The Crucial Role of Gut Health and Digestion In Transition Management

Paying close attention to gut health will help cows transition effectively and make best use of the post-calving diet

Healthy Life

Significant improvements have been made in many aspects of transition cow management, whether in terms of reducing stress, drying off protocols, calving management or overall facilities.  But one area which is often overlooked according to Mark Hall, Ruminant Technical Manager with Trouw Nutrition GB is the crucial role of gut health and digestion.


The Role Of Digestion

“If cows transition well we see better milk production, reduced levels of disease and improved reproductive performance all of which are factors that positively impact longevity,” he comments.  “And the role of digestion in helping achieve these is vital.

“One of the keys to good transition is understanding the way the cow has to adapt to changed conditions at calving.  Helping her adapt will reduce the risk of events that can lead to cows not remaining in the herd.”

Mr Hall comments that transition is the most stressful time of the year for dairy cows. Having a calf, diet changes and group changes all bring about stressful situations for a cow to cope with. Giving the cow the tools to deal with these changes is key to ensuring transition success.

Changes In Dry Matter Intake

No matter how good the system in place on any farm, cows will always experience some form of stress over the transition period. This stress causes changes in dry matter intake which can have significant impact on how efficiently cows utilise the diet during this key period. “Any change in dry matter intake will bring about rapid re-modelling in the hindgut, which damages the lining of the small intestine”

The damage to the lining of the small intestine brings about leaky gut, allowing harmful endotoxins to enter the lumen. These endotoxins brings about an immune response and inflammation of the gut lining in the cow to try and fight off the effects of the harmful toxins.

“Once activated the immune response can only use glucose as a fuel source , which would normally be used for milk production or for processes to support fertility.  An inflammatory response can use up to 1Kg of glucose in a 12-hour period, with 40 litres of milk requiring 3Kg of glucose.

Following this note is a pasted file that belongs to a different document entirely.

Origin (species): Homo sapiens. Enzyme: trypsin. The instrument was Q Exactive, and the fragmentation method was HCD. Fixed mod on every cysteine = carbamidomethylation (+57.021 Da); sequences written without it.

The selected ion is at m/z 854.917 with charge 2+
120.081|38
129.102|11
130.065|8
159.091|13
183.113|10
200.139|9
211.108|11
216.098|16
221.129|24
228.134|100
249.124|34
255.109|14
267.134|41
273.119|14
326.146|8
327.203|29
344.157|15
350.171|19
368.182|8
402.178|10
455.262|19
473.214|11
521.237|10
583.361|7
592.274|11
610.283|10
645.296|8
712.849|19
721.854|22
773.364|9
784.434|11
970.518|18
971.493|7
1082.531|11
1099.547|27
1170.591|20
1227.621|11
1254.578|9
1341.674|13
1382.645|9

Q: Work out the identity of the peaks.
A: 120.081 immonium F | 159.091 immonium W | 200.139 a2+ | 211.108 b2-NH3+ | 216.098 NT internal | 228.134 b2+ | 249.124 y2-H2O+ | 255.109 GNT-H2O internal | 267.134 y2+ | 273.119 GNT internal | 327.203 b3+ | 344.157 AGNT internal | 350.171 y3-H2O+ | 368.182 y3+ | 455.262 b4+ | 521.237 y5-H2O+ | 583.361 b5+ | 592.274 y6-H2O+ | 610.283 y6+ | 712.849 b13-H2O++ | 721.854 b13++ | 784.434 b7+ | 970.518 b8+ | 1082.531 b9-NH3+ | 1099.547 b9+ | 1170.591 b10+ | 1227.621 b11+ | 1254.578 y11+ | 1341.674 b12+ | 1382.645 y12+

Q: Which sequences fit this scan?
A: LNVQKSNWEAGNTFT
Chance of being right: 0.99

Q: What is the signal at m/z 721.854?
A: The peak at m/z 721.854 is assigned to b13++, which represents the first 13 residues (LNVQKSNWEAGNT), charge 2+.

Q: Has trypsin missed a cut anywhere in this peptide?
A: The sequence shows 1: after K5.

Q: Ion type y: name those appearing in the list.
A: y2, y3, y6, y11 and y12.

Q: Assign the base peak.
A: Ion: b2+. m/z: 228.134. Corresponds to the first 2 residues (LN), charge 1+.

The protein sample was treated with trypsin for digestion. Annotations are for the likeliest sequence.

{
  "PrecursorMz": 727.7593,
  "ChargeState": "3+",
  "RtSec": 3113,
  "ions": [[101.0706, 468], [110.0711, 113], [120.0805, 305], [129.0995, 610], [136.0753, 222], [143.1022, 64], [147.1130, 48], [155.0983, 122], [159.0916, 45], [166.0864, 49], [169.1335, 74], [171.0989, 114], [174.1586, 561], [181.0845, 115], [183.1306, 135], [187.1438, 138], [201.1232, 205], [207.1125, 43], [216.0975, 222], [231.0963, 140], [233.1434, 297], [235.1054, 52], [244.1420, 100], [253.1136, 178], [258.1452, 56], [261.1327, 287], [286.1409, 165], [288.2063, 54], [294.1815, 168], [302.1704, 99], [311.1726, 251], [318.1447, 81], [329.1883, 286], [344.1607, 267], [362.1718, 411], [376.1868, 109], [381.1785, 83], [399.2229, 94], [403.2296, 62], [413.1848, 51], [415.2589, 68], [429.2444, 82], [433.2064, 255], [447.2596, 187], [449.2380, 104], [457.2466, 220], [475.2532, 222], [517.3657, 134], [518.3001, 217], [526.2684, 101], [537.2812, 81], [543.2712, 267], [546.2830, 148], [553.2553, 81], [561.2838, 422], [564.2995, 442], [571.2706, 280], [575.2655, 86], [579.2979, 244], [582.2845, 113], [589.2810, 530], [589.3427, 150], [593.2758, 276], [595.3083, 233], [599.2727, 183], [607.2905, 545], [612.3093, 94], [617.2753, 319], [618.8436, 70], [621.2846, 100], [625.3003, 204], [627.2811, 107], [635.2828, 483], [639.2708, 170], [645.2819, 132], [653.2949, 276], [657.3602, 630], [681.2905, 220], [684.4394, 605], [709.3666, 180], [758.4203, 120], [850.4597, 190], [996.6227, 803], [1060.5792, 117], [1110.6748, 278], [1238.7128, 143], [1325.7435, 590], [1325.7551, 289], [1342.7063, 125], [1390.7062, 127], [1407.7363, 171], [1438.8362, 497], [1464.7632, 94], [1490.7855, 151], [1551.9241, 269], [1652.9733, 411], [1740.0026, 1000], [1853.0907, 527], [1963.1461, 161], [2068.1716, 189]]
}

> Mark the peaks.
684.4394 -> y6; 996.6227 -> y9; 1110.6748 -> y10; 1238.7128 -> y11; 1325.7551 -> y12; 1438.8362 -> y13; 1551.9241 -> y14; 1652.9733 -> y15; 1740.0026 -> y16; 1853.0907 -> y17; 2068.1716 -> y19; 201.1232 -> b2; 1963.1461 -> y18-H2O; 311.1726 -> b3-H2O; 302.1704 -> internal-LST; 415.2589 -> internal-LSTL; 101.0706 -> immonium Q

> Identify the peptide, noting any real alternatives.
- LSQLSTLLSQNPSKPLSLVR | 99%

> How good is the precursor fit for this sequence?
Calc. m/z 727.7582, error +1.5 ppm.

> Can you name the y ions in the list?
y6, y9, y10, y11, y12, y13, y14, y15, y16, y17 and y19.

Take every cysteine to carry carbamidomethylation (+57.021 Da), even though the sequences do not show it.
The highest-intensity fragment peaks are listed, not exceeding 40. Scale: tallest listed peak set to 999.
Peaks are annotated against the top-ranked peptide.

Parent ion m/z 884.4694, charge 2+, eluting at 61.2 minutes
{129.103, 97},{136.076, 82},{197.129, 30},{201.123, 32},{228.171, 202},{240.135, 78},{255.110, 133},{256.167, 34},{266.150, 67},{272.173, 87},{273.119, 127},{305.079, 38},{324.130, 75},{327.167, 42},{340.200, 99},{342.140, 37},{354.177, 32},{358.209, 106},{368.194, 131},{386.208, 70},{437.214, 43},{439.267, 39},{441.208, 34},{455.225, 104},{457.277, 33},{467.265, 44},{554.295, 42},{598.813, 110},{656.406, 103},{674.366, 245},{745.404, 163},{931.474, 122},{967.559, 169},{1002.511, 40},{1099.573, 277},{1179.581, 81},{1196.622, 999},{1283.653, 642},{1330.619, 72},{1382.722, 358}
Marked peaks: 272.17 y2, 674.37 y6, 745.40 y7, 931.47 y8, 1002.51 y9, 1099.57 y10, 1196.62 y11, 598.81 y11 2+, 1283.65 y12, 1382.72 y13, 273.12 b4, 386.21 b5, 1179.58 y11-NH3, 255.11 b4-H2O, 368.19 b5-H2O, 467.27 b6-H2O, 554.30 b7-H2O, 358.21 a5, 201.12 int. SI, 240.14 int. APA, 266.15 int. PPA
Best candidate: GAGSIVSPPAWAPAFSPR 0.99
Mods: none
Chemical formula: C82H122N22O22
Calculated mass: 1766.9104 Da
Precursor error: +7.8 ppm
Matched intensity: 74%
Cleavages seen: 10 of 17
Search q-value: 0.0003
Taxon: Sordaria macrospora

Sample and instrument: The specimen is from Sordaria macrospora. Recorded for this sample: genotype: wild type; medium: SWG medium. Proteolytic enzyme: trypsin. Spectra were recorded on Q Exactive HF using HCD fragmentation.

“So inflammation will suppress milk yield, and as nutrients leak from the gut so the overall feed efficiency is reduced.  Strategies to prevent the incidence of leaky gut, inflammation and changes in DMI will therefore help improve milk production.”

He advises that to prevent changes in dry matter intake farmers should pay careful attention to protocols around transition. Ensure plenty of feed barrier space, minimise group changes and group high stress/sick cows separately.


Selko Lactibute And The Role Of Butyrate

In addition, it will be beneficial to look at modifying  fermentation at a hindgut level to reduce the impact of the inflammatory response.  He explains that butyrate is one of the essential volatile fatty acids (VFAs) produced in rumen fermentation of feeds and increases the energy supply of the cow.  It also has an important role in maintaining the integrity of the intestinal barrier and reducing inflammation, helping repair and minimise the effects of inflammation in the gut.  By increasing butyrate production, it is possible to both reduce the incidence and consequences of leaky gut, meaning lower inflammatory response and more glucose available to the cow.

One way to increase the supply of butyrate in the small intestine is to feed Lactibute, a supplement containing calcium gluconate which promotes the conversion of lactic acid to butyrate,” Mr Hall continues.  “This shift towards butyrate production specifically in the small intestines helps strengthen the gut barrier, reduce inflammation and reduce nutrient loss.

“In trials, this has been shown to increase milk yields by an additional 1.2 litres of milk per day.  Lactibute can be added to compounds or the TMR and fed at 16g/cow/day.

“By maintaining a healthier gut, not only will you reduce the consequences of inflammation and ensure the diet is used more efficiently. You will also give the cow the tools to deal with stress more effectively.

“By reducing the impact of inflammation on the cow we make more glucose available to her on a daily basis. This glucose can then be used by the cow to bounce back in response to any insult or injury much quicker than she would normally do. Making the cow more resilient to stress is key to reducing cow losses and minimising drops in production.

As we move into the spring and summer Mr Hall emphasises that heat stress can have an impact on hindgut health and intakes.  He says it is one of the primary causes of leaky gut, as it weakens the tight junctions in the gut lining.  As these junctions are loosened, so the risk of leaky gut is increased.

The problem is made worse by the impact of reduced dry matter intakes, which are a common consequences of heat stress,

“Heat stress also reduces DMI as cows try to control their body temperature by reducing rumen fermentation which is a major source on internal heat.  Reducing DMI brings about changes to the gut structure again and increases the prevalence of leaky gut..

“The drop in DMI combined with increased nutrient loss due to leaky gut are a major reason why heat stressed cows will transition less effectively. 

“While I would urge farmers to take all steps to reduce the effects of heat stress on cows this spring and summer, it will also pay to maintain hindgut integrity so that even if DMI does reduce, nutrient capture will not be affected, and the supply of glucose will not be diverted from milk production towards fighting inflammation.”

Discover more